Here is the problem, I am trying to resize different states, provinces and countries and still keep everything as a shapefile so it can be used in another online mapping program. I am basically trying to build a cartogram in ArcMap and all I can seem to find are issues. Easiest route is to take it outside of Arc and just modify it by hand in something like illustrator but that doesnt help because as I stated it has to be in .shp format. I have looked at other forums and there is apparently a scale tool in earlier versions of ArcMap but someone thought it would be a good idea to leave it out of 10.1, I have tried converting it to a graphic amongst other things but I still dont think that would help because it needs to be a .shp. I have about 10-15 different sizes I want to use and Im starting to think I will have to use an external cartogram builder, which is a last resort.
I'm not completely sure I understand what you are trying to accomplish. Are you trying to fit a large area onto a small sheet of paper? In that case, just zoom out. The scale of a shp doesn't matter, it can be manipulated in ArcMap regardless of the version you are using.
Derrick - I've yet to find anything within ArcGIS that creates cartograms, but I did find ScapeToad (free) that uses shapefiles as input/output. I haven't used it myself but it would seem to address your workflow.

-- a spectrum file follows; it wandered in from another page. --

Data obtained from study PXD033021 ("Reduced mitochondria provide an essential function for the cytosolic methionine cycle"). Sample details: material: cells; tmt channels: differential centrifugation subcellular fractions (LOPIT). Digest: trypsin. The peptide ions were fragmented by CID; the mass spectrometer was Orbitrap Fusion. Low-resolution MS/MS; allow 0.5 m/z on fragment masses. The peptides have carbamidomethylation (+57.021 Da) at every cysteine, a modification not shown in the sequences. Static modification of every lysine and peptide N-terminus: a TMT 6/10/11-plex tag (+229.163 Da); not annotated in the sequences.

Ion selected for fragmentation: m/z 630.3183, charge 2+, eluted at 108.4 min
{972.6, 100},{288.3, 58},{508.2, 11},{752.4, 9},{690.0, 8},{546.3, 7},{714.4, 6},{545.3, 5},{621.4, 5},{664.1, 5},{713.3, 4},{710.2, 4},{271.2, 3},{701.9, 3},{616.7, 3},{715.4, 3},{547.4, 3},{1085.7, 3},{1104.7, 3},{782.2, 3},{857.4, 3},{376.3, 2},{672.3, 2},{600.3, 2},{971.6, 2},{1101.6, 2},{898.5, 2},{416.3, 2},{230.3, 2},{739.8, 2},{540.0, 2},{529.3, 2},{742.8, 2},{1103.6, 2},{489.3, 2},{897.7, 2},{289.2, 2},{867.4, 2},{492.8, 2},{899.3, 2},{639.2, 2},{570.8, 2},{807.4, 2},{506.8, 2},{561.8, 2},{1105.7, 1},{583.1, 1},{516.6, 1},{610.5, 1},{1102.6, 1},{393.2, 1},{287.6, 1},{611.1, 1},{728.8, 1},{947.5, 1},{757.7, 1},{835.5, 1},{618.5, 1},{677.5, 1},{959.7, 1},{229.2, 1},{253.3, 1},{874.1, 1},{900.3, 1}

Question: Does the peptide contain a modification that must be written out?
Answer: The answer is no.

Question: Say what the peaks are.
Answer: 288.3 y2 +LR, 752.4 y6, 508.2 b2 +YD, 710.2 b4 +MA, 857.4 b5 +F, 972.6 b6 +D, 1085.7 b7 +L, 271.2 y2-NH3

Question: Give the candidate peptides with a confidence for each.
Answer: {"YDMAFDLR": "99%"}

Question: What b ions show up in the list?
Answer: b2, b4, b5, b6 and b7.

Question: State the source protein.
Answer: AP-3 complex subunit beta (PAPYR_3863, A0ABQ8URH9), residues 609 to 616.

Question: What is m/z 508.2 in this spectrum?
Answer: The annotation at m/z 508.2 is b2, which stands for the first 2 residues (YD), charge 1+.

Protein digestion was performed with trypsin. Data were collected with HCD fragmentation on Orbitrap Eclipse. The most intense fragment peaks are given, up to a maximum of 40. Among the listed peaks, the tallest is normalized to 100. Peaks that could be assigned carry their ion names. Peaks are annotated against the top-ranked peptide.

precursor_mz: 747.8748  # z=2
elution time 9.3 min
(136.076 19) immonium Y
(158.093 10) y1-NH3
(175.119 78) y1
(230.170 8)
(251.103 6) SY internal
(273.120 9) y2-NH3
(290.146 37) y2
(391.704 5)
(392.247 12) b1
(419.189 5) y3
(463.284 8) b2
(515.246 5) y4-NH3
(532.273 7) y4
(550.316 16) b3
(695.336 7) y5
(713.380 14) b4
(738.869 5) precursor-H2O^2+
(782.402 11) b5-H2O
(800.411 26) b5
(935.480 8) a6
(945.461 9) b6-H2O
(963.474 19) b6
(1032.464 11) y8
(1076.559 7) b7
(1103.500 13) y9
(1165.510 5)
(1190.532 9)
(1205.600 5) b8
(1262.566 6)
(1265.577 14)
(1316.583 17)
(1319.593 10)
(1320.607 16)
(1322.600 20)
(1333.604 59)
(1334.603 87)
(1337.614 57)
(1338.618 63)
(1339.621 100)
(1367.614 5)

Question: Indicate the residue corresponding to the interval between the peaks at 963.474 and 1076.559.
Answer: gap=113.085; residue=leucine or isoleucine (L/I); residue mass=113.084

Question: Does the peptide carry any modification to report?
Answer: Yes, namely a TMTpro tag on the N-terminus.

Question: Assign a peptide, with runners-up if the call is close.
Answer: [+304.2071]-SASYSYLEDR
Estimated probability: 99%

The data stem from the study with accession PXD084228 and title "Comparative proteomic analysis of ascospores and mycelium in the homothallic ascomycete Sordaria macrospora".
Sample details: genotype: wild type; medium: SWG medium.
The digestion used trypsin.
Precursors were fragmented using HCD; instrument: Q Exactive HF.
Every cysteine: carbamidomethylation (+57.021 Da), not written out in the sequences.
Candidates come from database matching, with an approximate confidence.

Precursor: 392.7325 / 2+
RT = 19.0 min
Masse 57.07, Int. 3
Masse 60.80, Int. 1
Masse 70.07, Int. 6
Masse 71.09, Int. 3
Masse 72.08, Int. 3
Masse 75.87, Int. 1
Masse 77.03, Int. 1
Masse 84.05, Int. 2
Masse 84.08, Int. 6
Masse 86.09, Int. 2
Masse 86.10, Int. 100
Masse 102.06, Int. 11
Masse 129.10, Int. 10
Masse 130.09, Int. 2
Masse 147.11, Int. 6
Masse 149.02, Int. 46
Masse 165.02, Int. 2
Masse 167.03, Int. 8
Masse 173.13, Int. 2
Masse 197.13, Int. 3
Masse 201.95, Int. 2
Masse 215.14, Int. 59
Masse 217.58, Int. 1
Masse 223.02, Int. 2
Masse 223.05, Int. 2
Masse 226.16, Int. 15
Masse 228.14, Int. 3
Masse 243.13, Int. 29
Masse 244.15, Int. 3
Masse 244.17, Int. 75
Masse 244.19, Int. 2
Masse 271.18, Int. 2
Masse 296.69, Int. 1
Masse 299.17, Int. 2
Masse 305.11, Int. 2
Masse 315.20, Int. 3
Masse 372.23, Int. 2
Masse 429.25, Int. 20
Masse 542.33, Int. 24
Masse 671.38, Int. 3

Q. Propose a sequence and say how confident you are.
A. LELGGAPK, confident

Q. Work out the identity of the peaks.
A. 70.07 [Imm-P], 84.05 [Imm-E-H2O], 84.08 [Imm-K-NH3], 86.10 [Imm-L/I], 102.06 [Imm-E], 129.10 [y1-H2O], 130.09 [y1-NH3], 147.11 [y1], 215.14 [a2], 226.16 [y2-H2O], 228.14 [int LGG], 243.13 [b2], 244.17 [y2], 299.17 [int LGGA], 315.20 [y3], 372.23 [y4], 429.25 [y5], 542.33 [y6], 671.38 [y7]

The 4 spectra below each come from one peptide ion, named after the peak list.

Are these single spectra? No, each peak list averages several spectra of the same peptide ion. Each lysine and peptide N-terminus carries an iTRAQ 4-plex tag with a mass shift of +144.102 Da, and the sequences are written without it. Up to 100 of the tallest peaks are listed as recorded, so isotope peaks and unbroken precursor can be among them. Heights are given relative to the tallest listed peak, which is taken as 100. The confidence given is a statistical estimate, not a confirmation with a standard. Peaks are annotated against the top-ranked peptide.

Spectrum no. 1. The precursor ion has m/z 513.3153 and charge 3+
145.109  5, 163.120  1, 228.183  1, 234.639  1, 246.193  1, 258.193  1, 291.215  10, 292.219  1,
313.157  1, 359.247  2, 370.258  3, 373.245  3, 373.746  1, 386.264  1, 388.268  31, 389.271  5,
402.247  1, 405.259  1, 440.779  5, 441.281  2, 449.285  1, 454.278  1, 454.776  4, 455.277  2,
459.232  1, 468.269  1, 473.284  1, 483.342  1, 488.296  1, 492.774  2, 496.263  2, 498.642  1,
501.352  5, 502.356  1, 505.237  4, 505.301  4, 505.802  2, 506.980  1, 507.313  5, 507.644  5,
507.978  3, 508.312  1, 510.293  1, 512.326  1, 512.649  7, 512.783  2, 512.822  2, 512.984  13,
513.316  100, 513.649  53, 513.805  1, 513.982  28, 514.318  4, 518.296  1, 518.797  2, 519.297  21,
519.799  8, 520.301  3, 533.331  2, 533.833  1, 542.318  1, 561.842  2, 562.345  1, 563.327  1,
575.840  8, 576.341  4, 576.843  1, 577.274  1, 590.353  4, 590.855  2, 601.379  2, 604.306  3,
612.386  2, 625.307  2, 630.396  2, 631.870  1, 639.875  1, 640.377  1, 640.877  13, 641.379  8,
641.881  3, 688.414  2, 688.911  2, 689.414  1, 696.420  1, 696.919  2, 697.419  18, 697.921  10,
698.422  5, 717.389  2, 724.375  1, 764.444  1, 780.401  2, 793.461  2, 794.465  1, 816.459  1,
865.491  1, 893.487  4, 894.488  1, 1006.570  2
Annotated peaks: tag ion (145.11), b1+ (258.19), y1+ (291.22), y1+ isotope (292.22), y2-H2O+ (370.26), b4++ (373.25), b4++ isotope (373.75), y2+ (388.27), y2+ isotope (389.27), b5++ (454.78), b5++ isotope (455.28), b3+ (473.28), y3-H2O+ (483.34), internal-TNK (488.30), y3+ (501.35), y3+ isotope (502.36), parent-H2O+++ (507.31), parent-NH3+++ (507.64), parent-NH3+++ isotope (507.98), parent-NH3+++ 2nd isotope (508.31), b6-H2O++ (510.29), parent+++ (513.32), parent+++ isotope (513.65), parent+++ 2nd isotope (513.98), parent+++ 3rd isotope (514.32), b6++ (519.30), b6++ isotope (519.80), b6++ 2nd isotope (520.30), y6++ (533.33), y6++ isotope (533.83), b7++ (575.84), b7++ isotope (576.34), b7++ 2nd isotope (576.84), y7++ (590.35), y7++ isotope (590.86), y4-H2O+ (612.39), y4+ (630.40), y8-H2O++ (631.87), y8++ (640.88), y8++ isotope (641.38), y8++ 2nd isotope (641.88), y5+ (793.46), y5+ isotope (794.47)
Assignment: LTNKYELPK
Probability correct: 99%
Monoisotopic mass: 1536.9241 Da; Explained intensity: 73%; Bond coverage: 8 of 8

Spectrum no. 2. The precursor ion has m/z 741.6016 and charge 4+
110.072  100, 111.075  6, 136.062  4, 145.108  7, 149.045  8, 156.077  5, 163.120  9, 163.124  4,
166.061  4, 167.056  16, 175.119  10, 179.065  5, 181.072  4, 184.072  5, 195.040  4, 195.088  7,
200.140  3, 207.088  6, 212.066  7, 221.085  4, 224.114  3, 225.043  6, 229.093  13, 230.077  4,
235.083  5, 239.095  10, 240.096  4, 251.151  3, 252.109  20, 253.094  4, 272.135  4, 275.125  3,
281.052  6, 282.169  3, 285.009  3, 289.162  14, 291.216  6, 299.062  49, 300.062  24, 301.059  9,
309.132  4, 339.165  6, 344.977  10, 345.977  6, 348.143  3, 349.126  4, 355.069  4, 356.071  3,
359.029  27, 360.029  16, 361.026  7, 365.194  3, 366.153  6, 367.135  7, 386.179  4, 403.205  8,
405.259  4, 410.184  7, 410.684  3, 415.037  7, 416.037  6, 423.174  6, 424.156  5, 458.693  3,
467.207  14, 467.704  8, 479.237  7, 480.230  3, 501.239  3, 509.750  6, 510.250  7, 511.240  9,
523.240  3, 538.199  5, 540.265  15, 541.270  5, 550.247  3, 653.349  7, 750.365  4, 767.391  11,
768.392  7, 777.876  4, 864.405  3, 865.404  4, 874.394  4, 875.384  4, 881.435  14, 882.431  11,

I was already under the impression that it couldnt be done and scapetoad was my next option. It works okay for anyone planning on using it, I have only used it once and as far as I can tell it only outputs one style of cartogram, hopefully in the future they will have more outputs. I already had gone through the steps of converting to graphic before bringing my question in front of the forum, but again thank you for the response and trying to help, much appreciated. For KSJosh, look up some cartograms online as its fairly hard to describe and there are so many different ways to do them. It is meant to be a quick reference almost, the most prominant futures are usually the largest or less warped and the less prominent are usually smaller or warped to the point they are unreadable.
Ok, so for example, you wanted to show the distribution of population for each state. So a state like Wyoming would be quite small and distorted and a State like California would be quite large and perhaps less distorted from reality. I guess that makes sense, just not something I have a use case for.